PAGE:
Currently, the federal government spends more than $100 million each year on abstinence-only education. It's an idea that began in the early 1980s with President Ronald Reagan's "chastity" programs and then picked up speed in 1996, when Republicans attached an abstinence provision to the welfare-reform bill. Groups that receive funding from any of three federal abstinence initiatives must comply with eight points, which specify -- among other things -- that abstinence until marriage is "the expected standard of human sexual activity."
SIECUS is a vocal opponent of abstinence-only programs. Kreinin says that the programs are too limited in scope, often contain medically inaccurate information, and are allowed to mention condoms only in terms of failure rates. SIECUS outlines its complaints in detail on its recently launched Web site (www.nonewmoney.com).
For her part, Paulette Irons doesn't have a problem with abstinence, as long as it's not the only thing taught. A few years ago, Irons -- who was herself a teenage mom -- helped to place in about 40 parishes billboards that read, "Virgin -- teach your kid it's not a dirty word." She was trying to get kids and parents to talk about the idea of abstaining. But she also believes that teenagers want and need medically accurate information about sex and birth control.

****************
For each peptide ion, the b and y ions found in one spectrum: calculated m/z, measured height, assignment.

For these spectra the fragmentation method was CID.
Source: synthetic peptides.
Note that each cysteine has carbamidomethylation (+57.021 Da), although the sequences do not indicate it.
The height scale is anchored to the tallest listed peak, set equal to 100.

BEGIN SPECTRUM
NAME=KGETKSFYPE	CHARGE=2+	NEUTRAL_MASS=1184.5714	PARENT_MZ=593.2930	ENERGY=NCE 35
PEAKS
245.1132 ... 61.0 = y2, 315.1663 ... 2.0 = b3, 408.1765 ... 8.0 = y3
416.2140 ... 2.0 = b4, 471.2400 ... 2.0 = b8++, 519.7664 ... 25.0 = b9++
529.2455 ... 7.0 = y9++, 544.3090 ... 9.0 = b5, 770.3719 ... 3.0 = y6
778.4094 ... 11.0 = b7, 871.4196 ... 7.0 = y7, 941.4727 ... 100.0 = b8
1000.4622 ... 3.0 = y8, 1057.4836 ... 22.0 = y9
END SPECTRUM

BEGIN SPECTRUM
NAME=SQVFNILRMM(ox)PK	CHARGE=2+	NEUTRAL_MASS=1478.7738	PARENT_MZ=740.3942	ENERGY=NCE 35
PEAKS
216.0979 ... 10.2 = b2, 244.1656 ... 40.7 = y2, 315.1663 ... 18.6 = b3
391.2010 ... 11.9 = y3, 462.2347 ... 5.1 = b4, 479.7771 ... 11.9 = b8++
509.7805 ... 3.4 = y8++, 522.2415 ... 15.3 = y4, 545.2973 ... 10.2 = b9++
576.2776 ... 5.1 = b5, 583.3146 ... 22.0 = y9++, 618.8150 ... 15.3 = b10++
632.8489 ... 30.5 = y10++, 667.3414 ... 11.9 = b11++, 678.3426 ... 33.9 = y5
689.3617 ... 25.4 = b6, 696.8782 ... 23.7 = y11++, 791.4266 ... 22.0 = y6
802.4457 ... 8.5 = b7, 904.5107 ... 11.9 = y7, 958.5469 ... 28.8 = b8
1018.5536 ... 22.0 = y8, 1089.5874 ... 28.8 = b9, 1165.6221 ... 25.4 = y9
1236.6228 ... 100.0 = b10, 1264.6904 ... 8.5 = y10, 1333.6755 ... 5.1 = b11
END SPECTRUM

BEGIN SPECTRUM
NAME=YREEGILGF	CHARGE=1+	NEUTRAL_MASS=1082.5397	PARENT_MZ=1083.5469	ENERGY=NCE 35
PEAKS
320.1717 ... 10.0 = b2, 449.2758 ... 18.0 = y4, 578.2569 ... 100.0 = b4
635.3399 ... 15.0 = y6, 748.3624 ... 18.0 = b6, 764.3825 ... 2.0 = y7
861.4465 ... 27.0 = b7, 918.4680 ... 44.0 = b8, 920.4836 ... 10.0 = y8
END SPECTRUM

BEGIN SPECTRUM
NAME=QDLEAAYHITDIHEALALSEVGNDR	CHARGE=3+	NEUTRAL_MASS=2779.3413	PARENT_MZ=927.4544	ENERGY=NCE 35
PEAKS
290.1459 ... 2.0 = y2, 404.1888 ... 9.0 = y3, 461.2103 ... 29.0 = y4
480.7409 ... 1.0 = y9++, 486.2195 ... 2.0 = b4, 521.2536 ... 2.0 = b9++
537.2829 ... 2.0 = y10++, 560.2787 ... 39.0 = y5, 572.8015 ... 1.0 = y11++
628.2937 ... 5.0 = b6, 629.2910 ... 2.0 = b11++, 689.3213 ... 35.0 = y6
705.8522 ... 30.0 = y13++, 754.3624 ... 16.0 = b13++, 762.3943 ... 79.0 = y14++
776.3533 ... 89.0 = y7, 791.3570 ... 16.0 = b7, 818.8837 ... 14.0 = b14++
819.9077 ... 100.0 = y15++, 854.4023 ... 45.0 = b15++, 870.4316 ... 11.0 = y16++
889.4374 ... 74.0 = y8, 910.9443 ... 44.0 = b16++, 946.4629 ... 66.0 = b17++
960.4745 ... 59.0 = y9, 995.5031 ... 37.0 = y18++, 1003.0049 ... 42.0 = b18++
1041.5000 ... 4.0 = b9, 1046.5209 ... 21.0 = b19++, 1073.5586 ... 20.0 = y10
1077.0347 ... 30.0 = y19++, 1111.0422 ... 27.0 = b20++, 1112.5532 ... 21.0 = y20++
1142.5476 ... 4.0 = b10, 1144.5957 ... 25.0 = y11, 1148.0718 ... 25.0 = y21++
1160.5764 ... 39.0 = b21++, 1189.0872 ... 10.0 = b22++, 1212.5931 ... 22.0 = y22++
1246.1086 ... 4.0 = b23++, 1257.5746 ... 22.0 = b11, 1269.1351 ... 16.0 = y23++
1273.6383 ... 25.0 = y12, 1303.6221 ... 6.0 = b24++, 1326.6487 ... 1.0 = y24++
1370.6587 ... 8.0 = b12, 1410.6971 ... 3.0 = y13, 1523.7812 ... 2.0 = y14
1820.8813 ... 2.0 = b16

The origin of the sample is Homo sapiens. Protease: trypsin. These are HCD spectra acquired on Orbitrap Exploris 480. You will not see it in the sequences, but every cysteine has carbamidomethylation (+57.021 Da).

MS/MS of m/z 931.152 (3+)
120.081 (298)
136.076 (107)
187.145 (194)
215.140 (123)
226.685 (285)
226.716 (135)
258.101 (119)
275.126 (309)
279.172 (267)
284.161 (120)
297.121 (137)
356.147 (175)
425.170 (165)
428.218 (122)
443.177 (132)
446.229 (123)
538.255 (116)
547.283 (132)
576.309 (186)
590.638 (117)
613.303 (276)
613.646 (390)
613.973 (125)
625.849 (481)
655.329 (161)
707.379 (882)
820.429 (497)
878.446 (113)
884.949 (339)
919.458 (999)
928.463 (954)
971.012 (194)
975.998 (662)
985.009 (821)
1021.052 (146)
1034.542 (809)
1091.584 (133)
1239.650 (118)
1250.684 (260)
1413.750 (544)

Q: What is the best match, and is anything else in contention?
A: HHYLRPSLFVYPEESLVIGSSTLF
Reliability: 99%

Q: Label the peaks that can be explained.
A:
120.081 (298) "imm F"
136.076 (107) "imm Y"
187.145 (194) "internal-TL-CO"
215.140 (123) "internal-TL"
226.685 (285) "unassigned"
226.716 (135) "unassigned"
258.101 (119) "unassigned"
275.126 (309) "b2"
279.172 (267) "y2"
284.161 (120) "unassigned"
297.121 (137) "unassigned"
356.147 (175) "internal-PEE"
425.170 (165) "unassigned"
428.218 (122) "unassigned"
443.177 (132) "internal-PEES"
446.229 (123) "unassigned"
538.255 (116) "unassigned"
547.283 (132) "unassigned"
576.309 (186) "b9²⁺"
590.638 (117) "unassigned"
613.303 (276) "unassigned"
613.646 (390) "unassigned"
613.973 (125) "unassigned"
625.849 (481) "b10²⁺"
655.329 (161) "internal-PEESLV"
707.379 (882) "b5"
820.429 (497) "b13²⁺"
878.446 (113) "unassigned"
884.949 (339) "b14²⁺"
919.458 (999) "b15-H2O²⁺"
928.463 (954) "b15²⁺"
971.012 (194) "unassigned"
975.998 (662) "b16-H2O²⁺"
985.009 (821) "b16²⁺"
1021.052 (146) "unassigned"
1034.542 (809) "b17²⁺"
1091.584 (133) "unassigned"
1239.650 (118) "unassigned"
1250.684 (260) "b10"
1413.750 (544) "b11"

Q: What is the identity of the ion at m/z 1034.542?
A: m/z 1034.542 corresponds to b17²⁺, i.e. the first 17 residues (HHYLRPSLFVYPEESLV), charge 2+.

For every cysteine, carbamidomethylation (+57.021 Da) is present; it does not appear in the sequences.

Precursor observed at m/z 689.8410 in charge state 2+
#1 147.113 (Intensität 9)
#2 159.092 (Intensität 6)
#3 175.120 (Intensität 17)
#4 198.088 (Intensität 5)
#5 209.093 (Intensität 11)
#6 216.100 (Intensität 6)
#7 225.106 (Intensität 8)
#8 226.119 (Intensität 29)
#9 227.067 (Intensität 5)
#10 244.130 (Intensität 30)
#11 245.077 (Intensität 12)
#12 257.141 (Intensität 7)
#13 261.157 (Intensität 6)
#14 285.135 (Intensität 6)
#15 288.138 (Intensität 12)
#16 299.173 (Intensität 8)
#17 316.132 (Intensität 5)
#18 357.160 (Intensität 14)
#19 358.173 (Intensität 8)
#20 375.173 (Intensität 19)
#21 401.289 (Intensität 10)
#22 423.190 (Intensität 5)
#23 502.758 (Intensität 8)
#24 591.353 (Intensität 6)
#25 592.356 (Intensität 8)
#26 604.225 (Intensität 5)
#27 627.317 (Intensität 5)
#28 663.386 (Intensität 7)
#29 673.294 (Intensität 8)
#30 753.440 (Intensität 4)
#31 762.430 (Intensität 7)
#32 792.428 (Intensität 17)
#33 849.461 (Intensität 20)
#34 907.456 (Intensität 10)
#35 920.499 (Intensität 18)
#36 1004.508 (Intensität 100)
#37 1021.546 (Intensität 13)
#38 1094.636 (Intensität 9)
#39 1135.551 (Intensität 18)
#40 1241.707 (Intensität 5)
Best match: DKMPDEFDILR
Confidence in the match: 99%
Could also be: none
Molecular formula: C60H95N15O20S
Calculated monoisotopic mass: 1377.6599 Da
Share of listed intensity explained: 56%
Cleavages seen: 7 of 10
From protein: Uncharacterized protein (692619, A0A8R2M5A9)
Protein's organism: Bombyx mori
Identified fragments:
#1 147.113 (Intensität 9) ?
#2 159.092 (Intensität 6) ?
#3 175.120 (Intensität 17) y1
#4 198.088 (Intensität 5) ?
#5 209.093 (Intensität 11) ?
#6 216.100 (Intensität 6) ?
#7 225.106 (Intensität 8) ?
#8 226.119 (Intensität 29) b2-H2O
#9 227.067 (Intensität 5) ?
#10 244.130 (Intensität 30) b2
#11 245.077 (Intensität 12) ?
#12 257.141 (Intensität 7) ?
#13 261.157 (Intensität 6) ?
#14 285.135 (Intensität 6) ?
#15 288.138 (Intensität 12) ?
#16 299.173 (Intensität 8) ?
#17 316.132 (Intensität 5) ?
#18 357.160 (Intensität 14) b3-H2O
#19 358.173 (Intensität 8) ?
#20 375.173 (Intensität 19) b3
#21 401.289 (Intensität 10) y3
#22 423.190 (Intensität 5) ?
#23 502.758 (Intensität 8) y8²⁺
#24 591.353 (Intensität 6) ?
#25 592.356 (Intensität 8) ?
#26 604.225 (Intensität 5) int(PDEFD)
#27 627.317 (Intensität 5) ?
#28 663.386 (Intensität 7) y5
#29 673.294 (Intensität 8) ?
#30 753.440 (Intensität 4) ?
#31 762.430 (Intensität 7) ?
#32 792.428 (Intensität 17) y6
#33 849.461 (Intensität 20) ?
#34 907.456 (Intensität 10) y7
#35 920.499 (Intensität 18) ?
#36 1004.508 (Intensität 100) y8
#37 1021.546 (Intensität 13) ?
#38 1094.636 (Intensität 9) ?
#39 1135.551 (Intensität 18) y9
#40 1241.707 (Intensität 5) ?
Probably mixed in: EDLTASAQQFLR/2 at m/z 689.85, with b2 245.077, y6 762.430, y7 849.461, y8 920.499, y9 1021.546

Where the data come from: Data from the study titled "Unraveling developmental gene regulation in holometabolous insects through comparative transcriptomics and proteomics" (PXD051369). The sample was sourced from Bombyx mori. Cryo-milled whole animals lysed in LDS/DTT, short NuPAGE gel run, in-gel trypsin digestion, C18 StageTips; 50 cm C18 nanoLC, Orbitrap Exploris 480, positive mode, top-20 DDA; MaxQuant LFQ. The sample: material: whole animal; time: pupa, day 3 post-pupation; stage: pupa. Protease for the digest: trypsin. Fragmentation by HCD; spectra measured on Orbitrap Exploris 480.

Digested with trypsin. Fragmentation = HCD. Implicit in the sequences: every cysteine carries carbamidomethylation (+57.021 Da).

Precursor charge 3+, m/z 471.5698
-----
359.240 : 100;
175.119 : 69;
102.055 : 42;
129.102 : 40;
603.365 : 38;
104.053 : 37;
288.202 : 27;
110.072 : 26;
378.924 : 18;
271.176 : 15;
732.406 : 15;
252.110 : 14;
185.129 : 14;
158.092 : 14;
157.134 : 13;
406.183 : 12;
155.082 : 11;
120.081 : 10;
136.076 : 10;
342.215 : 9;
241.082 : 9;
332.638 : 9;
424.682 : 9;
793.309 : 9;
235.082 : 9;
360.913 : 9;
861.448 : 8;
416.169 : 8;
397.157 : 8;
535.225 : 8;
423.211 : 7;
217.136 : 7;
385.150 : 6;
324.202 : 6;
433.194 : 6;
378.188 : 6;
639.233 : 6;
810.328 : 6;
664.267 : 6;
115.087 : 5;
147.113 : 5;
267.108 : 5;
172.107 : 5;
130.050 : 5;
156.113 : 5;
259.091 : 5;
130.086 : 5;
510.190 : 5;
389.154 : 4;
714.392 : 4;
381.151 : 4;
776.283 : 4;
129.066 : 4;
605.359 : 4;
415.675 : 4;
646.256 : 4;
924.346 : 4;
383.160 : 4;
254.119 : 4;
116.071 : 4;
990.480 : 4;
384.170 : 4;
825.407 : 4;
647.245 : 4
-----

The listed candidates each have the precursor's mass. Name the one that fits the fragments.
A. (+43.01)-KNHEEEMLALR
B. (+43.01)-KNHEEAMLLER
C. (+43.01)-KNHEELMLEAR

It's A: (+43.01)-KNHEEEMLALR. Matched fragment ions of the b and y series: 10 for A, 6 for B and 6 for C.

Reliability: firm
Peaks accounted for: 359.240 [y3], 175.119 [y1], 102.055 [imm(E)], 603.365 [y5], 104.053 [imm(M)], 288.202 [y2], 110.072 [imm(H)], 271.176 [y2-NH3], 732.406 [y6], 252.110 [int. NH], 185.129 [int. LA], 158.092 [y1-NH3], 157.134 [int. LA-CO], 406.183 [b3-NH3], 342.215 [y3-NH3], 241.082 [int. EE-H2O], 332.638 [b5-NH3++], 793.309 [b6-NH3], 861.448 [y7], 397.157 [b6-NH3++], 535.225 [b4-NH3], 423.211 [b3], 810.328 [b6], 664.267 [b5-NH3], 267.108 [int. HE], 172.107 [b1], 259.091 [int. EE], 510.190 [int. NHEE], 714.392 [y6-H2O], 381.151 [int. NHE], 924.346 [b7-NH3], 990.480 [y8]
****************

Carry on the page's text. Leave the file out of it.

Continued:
"If the only education that kids are getting is 'don't do it,' then all we have done is heighten their curiosity," Iron says. "That's just natural -- they think, 'I can't have it, therefore, I want it.'"
"Can you get pregnant from anal sex?" asks one teenage girl on a recently re-run episode of the teen-written, teen-hosted television program Teen Expression.
From the studio audience, a young lady named Damonica walks up to the microphone with another question. "What about the double-up method?" where a guy wears two condoms at once, she asks. Another girl asks about different methods of birth control and their effectiveness.
On today's panel is Pamela Woodridge, a registered nurse who was herself a teenage mom. "The only method that is 100 percent is abstinence," she says, starting off. She then carefully explains the issues involved -- how anal sex can't lead to pregnancy and why wearing two condoms is a bad idea. Later, she'll field questions about the calendar method, about menstruation, about why she got pregnant, and whether she and her baby's father are still in touch.